As far as traditions are concerned, we have just emerged from a period of repentance. The calm and restraint of Holy Week has traditionally been considered a time for self-discipline and self-reflection. What have we not been doing right? What things could we improve? These are just a few of the questions that spring up. This does not only happen to individuals -- brands also examine their consciences.
This is also the case if we consider the latest trends in global brand management. After decades of discourse about evil companies capable of doing anything and everything to make a bit of money, people have started to become aware of the need to work for the common good. And not just any old deed is good enough: a worldwide study by Accenture & Havas Media revealed that 72% of people believe that companies don’t do enough for the planet and society in general. Consumer skepticism has succeeded in ensuring that brands see the benefit of really making a difference and being about action rather than just talk. The effects of many initiatives are starting to be seen via something once seen as unthinkable for a brand: sacrifice.
The good of the individual, the community and the planet
Signs of what was once unheard of are appearing everywhere: downsizing, changes, slogans and product recalls. What is this new age and what is it in reaction to?
Sacrifice for the sake of the individual: British supermarket chain, Tesco, recently announced that it would be removing all chocolate and sweets from cash register areas. Results of a study done by the company clearly revealed that this part of stores was at the root of impulse purchases. In a country in which child obesity is increasing annually and now considered of epidemic proportions, the campaign was seen as a natural response to global awareness and was much appreciated by customers.
Sacrifice for the community: the brand that perhaps most epitomizes Ireland, the beer giant, Guinness, withdrew it sponsorship of New York’s traditional Saint Patrick Day parades in 2014. This was no minor occasion as it is the day Ireland is celebrated the world over. The reason? LGTB groups in Boston had been denied participation with their emblems and flags. “Guinness has a strong tradition of supporting diversity and equality among human beings. We hoped that the exclusive policy would be withdrawn this year”, said a representative of the company who made it clear that there would be no backing down. Six months later, authorities reassessed their policy for the parade this year.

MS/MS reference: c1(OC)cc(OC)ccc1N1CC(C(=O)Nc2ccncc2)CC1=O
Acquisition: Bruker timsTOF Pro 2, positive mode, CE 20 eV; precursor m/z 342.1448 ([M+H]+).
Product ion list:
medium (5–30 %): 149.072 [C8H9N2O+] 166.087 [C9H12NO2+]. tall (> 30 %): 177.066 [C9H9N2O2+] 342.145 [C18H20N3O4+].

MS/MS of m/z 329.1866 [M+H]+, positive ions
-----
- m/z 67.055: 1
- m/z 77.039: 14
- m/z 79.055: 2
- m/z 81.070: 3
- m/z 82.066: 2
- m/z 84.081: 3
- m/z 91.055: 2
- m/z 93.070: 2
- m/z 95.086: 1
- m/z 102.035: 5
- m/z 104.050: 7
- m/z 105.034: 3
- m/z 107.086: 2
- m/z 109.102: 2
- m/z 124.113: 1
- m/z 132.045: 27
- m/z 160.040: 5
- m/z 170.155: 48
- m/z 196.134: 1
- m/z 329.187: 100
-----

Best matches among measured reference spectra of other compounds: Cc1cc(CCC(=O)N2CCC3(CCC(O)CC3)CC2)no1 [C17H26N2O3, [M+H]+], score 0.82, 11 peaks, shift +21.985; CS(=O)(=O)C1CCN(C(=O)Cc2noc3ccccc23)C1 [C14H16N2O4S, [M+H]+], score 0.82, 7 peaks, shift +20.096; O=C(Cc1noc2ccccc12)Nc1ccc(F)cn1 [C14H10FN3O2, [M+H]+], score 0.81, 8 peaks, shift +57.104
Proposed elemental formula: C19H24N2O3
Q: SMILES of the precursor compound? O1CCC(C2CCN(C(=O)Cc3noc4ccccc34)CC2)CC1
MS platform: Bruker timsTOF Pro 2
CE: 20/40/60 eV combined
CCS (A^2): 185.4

Sacrifice for the planet: after an extensive campaign orchestrated by animal rights organization, PETA, it came to light that angora wool caused unnecessary suffering to rabbits. The video revealing these facts went viral shortly after being released and millions of signatures were collected all over the world demanding a clear response from brands that reap the benefits of its production. The result? The world’s most popular clothing brands, H&M, Top Shop, Mango and ASOS, among others, came to an unprecedented agreement: to withdraw all garments containing angora and ban sales of such products in several European countries.
So it’s not really so much about making large-scale public welfare gestures as it is about making occasional sacrifices in order to contribute to overall improvement. Consumers have changed and now demand social responsibility and the possibility of consuming with a clear conscience. Brands that are willing to identify potential sacrifices that are truly constructive and not just to put on a show and who are able to offer them to their clientele are, in the long run, creating an improved image and promising future for themselves.